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Stacked Walls inside Curtain Wall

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    Stacked Walls inside Curtain Wall

    Dear everyone,

    This is my first post, but I have actually lurked in this forum for some time after creating an account. I was wondering if anyone has encountered the similar challenges I've gone through in this Revit file.

    There are many issues regarding the curtain wall [CW] joins and fixes I could learn, but having looked around the search engine and various Revit-related forums, there weren't any post or thread that highlighted the problem I've encountered here.

    There are not one or two, but four and five problems I've had to deal with the CW. Right now in this post I want to focus on inserting stacked wall [SW] inside the CW.

    The first one I have to deal with is how to insert SW segments inside the curtain wall. Has anyone done this before? When I replaced system glazing panels with these SWs (in separate top and bottom parts), they were off by few inches forward and downwards. To align them with the actual SWs next to them, I had to modify the lower wall segment's structure by unlocking the base and top wall boundaries. After finding that didn't fix the sweeps entirely, I turned these lower segments into parts, which opened a can of worms. Yes the alignments were made, but but that turned a wall into several parts.

    I intended to follow the design based on this illustration. It turned out that making this would be one hectic task. Doing this in in-place was not an option for this part.





    RVT file: https://www.dropbox.com/s/wajueiqdfr...Walls.rvt?dl=0


    Of course, I have to deal with mullions as well as wall joins.

    Best regards,
    Attached Files

    #2
    Why do you think you need to put a stacked wall inside of a curtain wall for this example?

    I would model 3 walls; the base, the solid above, and the curtain wall automatically cutting the walls.


    Sent from my iPhone using Tapatalk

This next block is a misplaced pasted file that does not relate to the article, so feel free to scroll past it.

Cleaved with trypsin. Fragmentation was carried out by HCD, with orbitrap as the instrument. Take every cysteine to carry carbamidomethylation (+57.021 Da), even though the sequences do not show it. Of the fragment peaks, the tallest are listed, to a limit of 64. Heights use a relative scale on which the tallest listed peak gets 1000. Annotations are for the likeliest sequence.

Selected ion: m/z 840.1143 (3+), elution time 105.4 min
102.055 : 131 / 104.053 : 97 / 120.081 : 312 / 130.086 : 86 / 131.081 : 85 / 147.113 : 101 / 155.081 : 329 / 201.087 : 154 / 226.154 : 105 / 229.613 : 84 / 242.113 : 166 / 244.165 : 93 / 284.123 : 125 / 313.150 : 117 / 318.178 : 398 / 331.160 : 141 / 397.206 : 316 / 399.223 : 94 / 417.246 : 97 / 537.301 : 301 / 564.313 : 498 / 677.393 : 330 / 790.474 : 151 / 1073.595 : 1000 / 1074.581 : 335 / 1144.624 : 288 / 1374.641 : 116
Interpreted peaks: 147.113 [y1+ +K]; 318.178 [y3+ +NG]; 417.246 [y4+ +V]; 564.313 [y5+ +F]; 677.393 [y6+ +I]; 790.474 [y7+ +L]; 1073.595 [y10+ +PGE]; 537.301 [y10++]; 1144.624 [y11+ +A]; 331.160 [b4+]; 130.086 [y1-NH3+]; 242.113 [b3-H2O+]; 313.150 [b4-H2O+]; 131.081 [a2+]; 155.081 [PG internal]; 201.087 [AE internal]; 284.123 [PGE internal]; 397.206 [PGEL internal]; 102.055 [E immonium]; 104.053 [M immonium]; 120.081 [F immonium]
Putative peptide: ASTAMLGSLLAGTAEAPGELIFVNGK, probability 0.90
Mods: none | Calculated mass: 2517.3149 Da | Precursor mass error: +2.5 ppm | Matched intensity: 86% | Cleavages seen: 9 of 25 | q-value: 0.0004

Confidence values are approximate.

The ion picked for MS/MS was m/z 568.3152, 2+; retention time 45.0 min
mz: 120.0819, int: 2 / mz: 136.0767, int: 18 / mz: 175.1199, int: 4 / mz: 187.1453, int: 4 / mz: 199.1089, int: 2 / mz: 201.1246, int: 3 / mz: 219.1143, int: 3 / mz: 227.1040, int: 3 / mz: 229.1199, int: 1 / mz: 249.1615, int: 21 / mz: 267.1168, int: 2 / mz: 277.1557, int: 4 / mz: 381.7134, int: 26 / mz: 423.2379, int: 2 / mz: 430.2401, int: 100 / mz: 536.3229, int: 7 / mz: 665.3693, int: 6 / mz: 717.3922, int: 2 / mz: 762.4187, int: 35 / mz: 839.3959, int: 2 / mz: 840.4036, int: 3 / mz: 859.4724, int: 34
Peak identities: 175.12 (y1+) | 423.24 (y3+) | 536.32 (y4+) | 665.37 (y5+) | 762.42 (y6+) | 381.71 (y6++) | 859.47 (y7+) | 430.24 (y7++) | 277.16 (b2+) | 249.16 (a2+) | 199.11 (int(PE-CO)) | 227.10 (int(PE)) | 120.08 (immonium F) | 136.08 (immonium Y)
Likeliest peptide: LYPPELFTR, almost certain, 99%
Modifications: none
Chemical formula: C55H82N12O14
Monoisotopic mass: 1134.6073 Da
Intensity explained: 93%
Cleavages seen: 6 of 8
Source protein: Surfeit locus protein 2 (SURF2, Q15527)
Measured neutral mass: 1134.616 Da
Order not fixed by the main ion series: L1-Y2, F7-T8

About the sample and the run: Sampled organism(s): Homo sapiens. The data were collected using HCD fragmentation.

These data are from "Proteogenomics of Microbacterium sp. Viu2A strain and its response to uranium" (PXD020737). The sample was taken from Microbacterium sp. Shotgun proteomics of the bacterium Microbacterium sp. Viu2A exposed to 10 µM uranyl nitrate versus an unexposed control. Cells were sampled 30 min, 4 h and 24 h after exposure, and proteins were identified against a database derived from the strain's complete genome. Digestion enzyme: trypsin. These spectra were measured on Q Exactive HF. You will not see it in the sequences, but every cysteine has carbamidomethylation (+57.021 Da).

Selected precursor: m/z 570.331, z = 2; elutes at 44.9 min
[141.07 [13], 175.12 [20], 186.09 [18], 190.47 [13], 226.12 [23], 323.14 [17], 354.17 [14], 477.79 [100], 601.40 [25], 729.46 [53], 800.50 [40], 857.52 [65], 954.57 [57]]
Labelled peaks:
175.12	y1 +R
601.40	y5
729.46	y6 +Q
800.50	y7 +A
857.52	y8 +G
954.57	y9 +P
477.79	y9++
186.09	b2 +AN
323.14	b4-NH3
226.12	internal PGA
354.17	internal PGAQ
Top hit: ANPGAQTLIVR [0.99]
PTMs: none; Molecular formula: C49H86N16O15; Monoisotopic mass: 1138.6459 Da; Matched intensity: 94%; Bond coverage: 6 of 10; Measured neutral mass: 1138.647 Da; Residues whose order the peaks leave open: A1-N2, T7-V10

Greg McDowell Jr
    about.me/GMcDowellJr

    Comment


      #3
      Hi there!

      Welcome! Yes, you have a fairly complex system there, but it is entirely do-able to look exactly as you have sketched it. You have a couple of options:
      1) You could do it as Greg mentioned above, modeling each piece of the wall separately with the curtain wall to cut through them.
      2) You could draw your stacked wall along and embed a curtain wall into it--instead of inserting stacked wall panels into a curtain wall. This is how I typically model it and it works seamlessly!
      To do that:
      -- Sketch your host wall (that will be your stacked wall)
      -- Click wall and select your curtain wall of choice. Then, select edit type, and make sure that you have checked the tick box for "Automatically Embed"
      --Set your offsets and such in the instance properties
      -- Draw the curtain wall into place and add whatever mullions and such that you need.

      If you get stuck, feel free to message me and I'll be glad to help.

      Best of luck!

      Comment


        #4
        Well, I think the OP will have to break the CW up in to three pieces, to do it Greg way. It's a curved CW, it isn't going to let them edit the profile to lower the jambs of the doors to the ground.

        I would still do that long before trying to shove SW's in CW's, for sure. Jutlst clarifying it'll be 5 walls total.
        Aaron "selfish AND petulant" Maller |P A R A L L A X T E A M | Practice Technology Implementation
        @Web | @Twitter | @LinkedIn | @Email

        Comment


          #5
          Thanks everyone for rapid responses!

          GMcDowellJR: Yes I did that originally at first, but I couldn't create the whole CW (as a single piece) into the SW and edit the individual panel profile separately. No option to edit in-place was available for each CW panel. Also, making a wall and using Wall Opening (Modify | Walls tab) didn't give me what I wanted as doing so drastically changed further from the original design as shown in the illustration.

          But all of you did raise a good point about separating CWs. So what I did was divide these walls not into three (or five), but six wall segments. I had to separate a host SW into three (left, center top as stand-alone segment, right), and the CW into three: left three panels, center CW for door, and a right panel.

          So that's one problem down, but another takes place. How do I clean join the gaps between these CW mullions? I know that using Quad/L-Shaped/Trapezoid works well on 45/90 degrees miter/butt join, but I really have no clue here. The joints don't come as clean in the way I wanted. Do I have to use in-place wall sweeps to disguise them as mullions? Any other alternatives?



          The curved wall (as of now)


          Just a test: left CW-Door join uses Quad mullion, right CW-Door join uses L-shaped Mullion.




          Attached Files

          Comment


            #6
            delete the extraneous jambs would be the first thing I would try. No double jambs, no joint
            I'm retired, if you don't like it, go around!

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